metonymy

metonymy: “A figure of speech that substitutes the name of a related object, person, or idea for the subject at hand. Crown is often substituted for monarchy…should not be confused with synecdoche, a substitution of a part of something for the whole or the whole for a part.” – NTC’s Dictionary of Literary Terms (1991)

This literary device is often used in poetry as a kind of metaphor that can provide context for the poem’s topic and the poet’s subjective view of the topic, yet reverberate as something more universal. In Mary Kinzie’s A Poet’s Guide to Poetry, she asserts that, “no matter what ideas fed the works, mental and emotional content must depend on objective counters and local embodiments to some degree. Without material embodiment, no spirit can come through the pattern.” Metonymy satisfies those conditions so frequently that many of us poets do it automatically or subconsciously if you want to go that far. For example, I used “flesh” to represent sin or shame in Blind With My Flesh – Judicium as a reference to how flesh is perceived in Abrahamic beliefs.

To my fellow poets and writers, have you looked back at your own work and noticed you do this too?

More Literary Terms

What is a moral criticism?

What is gothic?

What is allegory?

photo of woman carrying a cardboard

No Justice, No Peace – [News/Website Update]

The page that was once “Stand Up – BLM/LGBTQ+” is now No Justice, No Peace, which provides resources, volunteer/donation opportunities, and more regarding the institutional and system prejudices being perpetuated in the USA. The page has been updated to include the Stop Asian Hate movement. I will soon be adding sources regarding how you can […]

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Dark Royalty Core? Yes Please! – [Video]

I found it today while studying chess. The titles of every video are perfect. Enjoy. I mean, “dark royalty core” is the vibe I never knew I needed.

Modernism: “The term applied to a certain group of tendencies in literature and the arts since the late 19th century, including breaking away from established rules and traditional values, experimenting radically with form and style–sometimes even denying the need for form–and focusing on the subjective, often alienated, consciousness of the individual.” – NTC’s Dictionary of Literary Terms (1991)

You know… I think I’m going to invest in a more updated dictionary of literary terms because this one doesn’t have “postmodernism” in it and that makes me sad.

My Take On Modernism In Literature

First, I just want to let you know that we wouldn’t have had Andrew Lloyd Webber’s Cats (1980) with T.S. Eliot’s Old Possum’s Book of Practical Cats (1939). Just thought that was a cool fun fact. Even posted it on Instagram.

Anyway, modernism was an age I didn’t pay much attention to in college because I was more in love with the romantics. Studying it now, holy crap did I miss a lot. As someone who loves psychoanalytic literary critique, I would’ve had a blast deconstructing James Joyce (my birthday twin, by the way), Virginia Woolf (this lady, omg), Franz Kafka, and Eliot. I remember reading Kafka’s Metamorphosis (1915) and vaguely recall discussing perception and trying to process an unstable identity with my fellow peers. Reviewing the existential turmoil and radical thought in modernism now kind of reminded me of some films from the 1940s, 50s, and 60s. My mother and I enjoy watching Hitchcock’s works, especially Vertigo (1958). There was also Whatever Happened To Baby Jane (1962) and honestly, take your pick of any Joan Crawford movie. Of course, I can’t neglect The Twilight Zone (1958). Modernism certainly had an impact on media that I personally feel, led more to a spiral of one’s personal voids than ground themselves with what is relative to them, like postmodernism sort of does (even though postmodernism is quite paradoxical, the acknowledgement of subjective/multifaceted views can help someone ground themselves a bit, I would say).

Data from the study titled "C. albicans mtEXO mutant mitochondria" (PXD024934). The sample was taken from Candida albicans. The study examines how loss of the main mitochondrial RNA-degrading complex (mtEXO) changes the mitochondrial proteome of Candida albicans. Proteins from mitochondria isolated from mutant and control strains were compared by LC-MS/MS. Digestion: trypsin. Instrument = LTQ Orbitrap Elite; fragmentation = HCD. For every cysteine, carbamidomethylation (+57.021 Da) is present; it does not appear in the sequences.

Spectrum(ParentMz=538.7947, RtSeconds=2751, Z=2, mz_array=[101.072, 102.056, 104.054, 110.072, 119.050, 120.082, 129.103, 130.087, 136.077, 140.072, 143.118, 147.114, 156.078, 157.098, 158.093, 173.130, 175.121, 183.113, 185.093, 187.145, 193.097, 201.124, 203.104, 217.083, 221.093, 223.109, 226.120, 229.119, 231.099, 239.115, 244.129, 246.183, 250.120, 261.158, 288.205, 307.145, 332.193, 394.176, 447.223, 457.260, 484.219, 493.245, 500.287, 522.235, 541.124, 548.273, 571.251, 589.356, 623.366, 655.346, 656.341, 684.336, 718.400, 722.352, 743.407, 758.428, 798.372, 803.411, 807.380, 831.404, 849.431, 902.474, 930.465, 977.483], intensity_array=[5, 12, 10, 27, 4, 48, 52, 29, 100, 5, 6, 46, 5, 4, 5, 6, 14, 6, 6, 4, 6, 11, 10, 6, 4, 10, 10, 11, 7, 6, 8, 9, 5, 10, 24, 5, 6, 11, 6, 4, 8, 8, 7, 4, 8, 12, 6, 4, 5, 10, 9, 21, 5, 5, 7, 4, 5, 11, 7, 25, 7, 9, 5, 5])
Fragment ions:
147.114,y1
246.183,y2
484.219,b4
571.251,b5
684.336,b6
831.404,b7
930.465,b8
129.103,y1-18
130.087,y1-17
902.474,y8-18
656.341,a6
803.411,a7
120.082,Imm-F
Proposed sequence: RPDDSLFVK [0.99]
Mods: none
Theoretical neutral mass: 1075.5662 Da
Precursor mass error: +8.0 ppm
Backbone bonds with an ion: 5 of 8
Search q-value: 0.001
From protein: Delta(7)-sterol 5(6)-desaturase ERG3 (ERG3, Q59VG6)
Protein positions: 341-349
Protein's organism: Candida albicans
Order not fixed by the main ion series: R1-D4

I read brief biographies on Kafka, Joyce, Woolf, and Eliot, some of the few who are seen as the pioneers of modernism. Woolf, Kafka, and Joyce had very apparent struggles that somehow polished, or perhaps unraveled, their art according to The Broadview Anthology of British Literature (2007) that I have. Like I said, I didn’t pay much attention to these guys in undergrad, but I’ll be reading their work now. I want to spiral with them and see for myself how postmodernists look back on their work and are proud of themselves for not letting their dreams and nightmares ruin them (but they’re not perfect either, tbh. I would write about postmodernism, but that’s not what the post is about… If you are interested in the comparison of modernism and postmodernism, I found this article to be pretty neat).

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